<p>The tips in this article can help you master file management by supplying some tips to help you better manage and organize computer files. After you've decided on a strategy for organizing and managing files and folders, we bet you'll see improved time management skills and increased productivity.<br /> The tips in this article can help you learn how to better manage and organize computer files. After you've decided on a strategy for organizing and managing files and folders, we bet you'll see improved time management skills and increased productivity.<br /><a></a> Tips to manage your files better Use these tips to help with organizing your computer files.<br /> <ol> <li><a></a> <b>Use Documents.</b> For many reasons, it's smart to take advantage of the Documents feature, which is called Documents in Windows 7 and in Windows Vista and is called My Documents in Windows XP. To open Documents in Windows 7 and Vista, click <b>Start</b>, and then click <b>Documents</b> to discover an easy way to store your personal documents.<br /> In Windows 7, the Documents feature is actually a virtual library. By default, the Documents library includes your My Documents or Documents folder and the Public Documents folder. You can customize the Documents library (in addition to the Music, Pictures, and Videos libraries that are also included by default) in Windows 7 to group files and folders from any location on your computer-without actually moving them. Or you can build your own libraries to easily organize your files. Learn more about <a href="http://windows.microsoft.com/en-us/windows7/Working-with-libraries">working with libraries</a>.<br /><br /> <img src="files_win7_libraries.jpg" /> <i>Libraries are a flexible way to organize your files in Windows 7 without moving them into one location.</i><br /> By using Libraries in Windows 7, Documents in Windows Vista, and My Documents in Windows XP, you can more easily:<br /> <ul> <li> <b>Find files.</b> Windows provides easy access to the Documents folder (and its subfolders) in many places, including the <b>Start</b> menu, the task pane in Windows Explorer, and common <b>File Open</b> and <b>File Save</b> dialog boxes, among other places. Read about the <a href="http://windows.microsoft.com/en-us/windows7/products/features/windows-search">search feature in Windows 7</a>, or read these <a href="http://windows.microsoft.com/en-US/windows-vista/Tips-for-finding-files">tips for finding files</a> in Windows Vista and Windows XP. <br /> <li> <b>Back up files.</b> You should back up files regularly. Documents and libraries can help make backups a snap. <br /> <li> <b>Keep files separate from programs.</b> By separating document files and program files you reduce the risk of accidentally deleting your documents when you install or upgrade programs. To move files or folders from one location to another, right-click the file or folder name in the existing location and then click <b>Cut</b>. Navigate to the new location, and then click <b>Paste</b>. You can also <a href="http://windows.microsoft.com/en-US/windows7/Move-and-copy-files-using-drag-and-drop">drag a file or folder</a> from one location to another. To display two folder windows simultaneously in Windows 7, hold down the Shift key when you click to open the second window.<br /></li></ul> <li><a></a> <b>Adopt consistent methods for file and folder naming.</b> When learning how to manage files and folders, it is important that you develop a naming scheme for the kinds of files you create most often and then stick to it. To change an existing file or folder name, right-click the name in the folder structure. Click <b>Rename</b>, and then type the new name. <br /> <li><a></a> <b>Keep names short.</b> Even though you can use long file names in Windows, you should not necessarily do so. Long file names can be harder to read.<br /> Let your folder structure do some of the naming. For example, rather than creating a file called Great American Novel Chapter One First Effort, you can build a structure like this:<br /><br /> <img src="files_win7_folders.png" /> <i>The folder structure can help you avoid using lengthy file names.</i><br /> <li><a></a> <b>Separate ongoing and completed work.</b> To keep the Documents folder from becoming too unwieldy, use it only for files you're actively working on. As a result, you can reduce the number of files you need to search through and the amount of data you need to back up. Every month or so, move the files you're no longer working on to a different folder or location, such as a folder on your desktop, a special archive folder, a flash drive, an external hard disk drive, or even a CD. <br /> <li><a></a> <b>Store like with like.</b> Restricting folders to a single document type (or predominantly one type) makes it easier for you to find files. For example, with all of your graphics in a single folder-or in a single library in Windows 7-it's easy to use the slide show feature in Windows Explorer to find the right picture for your newsletter. You can also use libraries in Windows 7 to group files together for easier searching without moving them into the same place or use the <b>Arrange by</b> command to sort files by criteria, such as author, date modified, and type. These criteria can change based on the file type (documents have different Arrange by criteria than photos, for example). <br /> <li><a></a> <b>Avoid large folder structures.</b> If you need to put so many subfolders in a folder that you can't see all of them at a glance, consider creating an alphabetic menu.<br /><br /> <img src="filestructure.gif" /> <i>Alphabetized folders can help you stay organized.</i><br /> <li><a></a> <b>Use shortcuts and shortcut links instead of multiple copies.</b> If you need to get to the same file from multiple locations, don't create copies of the file. <a href="http://windows.microsoft.com/en-US/windows7/Create-or-delete-a-shortcut">Create <i>shortcuts</i></a> to it instead. Shortcuts are links to files or programs and are represented by icons with an arrow in the lower-left corner. To create a shortcut, right-click the file and then click <b>Create Shortcut</b>. You can drag the shortcut to other locations. Microsoft Office 2010 includes some built-in shortcuts with the new Backstage view. To see Backstage view, open an Office file and then click the <b>File</b> tab. In Backstage view, click the <b>Recent</b> tab for a list of links to your recent documents. The <b>Recent</b> tab even includes a <b>Recover Unsaved Documents</b> option. In Backstage view, you can create, save, and send documents, inspect documents for hidden metadata or personal information, set options, and more. <br /> <li><a></a> <b>Quickly get to the items you use every day.</b> Jump Lists, a fun new feature in Windows 7, are lists of recently opened items, such as files, folders, or websites that are organized by the program that you use to open them. You can use a Jump List to open items, and you can even pin favorites to a Jump List. To see a Jump List for a particular program, just right-click the program button on the taskbar.<br /> <li><a></a> <b>Consider storing documents online.</b> You can also keep documents your company's <a href="http://sharepoint.microsoft.com/en-us/Pages/default.aspx">Microsoft SharePoint 2010</a> site or on <a href="http://explore.live.com/windows-live-skydrive">Windows Live SkyDrive</a> so that you can easily access them from outside the office, share them, and edit them online by using <a href="http://office.microsoft.com/en-us/web-apps/office-web-apps-FX101825822.aspx">Office Web Apps</a>.<br /></li></ol>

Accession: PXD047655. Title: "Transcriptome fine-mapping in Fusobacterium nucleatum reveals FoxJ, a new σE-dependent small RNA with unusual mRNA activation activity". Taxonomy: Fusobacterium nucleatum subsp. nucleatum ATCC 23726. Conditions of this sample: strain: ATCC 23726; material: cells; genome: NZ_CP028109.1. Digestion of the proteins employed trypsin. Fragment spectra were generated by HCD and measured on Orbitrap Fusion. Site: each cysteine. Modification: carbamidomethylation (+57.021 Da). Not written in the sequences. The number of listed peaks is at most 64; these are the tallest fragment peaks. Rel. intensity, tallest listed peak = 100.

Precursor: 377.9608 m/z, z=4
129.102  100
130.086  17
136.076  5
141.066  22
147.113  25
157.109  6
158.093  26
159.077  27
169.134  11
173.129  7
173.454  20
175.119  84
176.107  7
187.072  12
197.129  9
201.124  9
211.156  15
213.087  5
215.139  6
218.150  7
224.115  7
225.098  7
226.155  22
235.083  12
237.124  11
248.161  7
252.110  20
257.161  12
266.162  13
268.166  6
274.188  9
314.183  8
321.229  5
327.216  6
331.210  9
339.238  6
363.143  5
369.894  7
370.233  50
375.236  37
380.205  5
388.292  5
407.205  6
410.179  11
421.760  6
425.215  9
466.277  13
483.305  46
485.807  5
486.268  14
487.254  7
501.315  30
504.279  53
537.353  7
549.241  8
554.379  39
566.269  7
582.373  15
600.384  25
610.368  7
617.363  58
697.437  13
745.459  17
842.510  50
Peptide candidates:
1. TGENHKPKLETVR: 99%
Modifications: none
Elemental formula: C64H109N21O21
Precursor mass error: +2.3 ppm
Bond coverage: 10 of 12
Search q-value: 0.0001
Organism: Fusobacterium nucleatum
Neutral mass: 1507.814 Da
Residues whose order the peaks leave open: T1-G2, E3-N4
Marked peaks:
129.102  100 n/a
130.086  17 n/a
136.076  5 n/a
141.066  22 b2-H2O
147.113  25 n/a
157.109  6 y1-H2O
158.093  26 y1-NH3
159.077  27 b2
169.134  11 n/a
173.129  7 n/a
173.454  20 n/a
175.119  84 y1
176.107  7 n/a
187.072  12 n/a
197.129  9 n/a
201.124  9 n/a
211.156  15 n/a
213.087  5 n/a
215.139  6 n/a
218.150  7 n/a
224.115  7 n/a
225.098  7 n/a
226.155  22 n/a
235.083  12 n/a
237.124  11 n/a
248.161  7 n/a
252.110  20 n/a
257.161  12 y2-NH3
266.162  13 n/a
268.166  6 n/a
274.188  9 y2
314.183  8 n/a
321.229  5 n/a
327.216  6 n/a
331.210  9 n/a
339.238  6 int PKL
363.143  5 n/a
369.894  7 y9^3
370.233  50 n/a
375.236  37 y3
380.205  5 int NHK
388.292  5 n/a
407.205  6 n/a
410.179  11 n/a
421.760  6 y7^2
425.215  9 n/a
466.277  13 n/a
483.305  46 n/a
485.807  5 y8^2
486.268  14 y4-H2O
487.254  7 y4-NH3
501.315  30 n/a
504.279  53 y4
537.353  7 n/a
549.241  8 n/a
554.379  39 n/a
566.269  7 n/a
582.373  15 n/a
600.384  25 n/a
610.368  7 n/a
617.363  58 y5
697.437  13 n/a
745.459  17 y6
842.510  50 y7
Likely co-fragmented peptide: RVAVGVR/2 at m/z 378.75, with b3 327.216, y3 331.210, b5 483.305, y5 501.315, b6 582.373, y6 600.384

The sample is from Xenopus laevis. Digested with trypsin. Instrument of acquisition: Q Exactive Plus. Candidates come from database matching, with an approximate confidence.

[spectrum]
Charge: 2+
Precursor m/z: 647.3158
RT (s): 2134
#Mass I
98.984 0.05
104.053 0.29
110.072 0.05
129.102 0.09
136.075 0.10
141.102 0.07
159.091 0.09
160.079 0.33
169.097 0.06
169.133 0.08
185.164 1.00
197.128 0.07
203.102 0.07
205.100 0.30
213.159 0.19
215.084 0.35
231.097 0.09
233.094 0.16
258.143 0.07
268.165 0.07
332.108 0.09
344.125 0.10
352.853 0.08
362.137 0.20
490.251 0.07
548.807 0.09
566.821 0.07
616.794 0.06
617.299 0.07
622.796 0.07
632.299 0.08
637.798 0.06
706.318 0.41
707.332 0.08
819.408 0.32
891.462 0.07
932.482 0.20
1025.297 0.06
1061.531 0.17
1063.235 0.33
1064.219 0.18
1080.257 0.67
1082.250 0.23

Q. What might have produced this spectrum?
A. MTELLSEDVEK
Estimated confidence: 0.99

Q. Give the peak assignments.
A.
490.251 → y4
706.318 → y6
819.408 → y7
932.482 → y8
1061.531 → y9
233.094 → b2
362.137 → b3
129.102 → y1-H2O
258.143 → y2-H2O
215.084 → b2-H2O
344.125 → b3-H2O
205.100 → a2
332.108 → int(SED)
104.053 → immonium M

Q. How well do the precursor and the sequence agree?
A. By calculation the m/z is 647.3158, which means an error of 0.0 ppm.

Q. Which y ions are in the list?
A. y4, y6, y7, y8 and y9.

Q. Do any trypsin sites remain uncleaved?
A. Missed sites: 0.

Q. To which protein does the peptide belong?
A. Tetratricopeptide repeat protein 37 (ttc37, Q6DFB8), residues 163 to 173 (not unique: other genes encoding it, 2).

on Mar 05, 2011 | Computers & Internet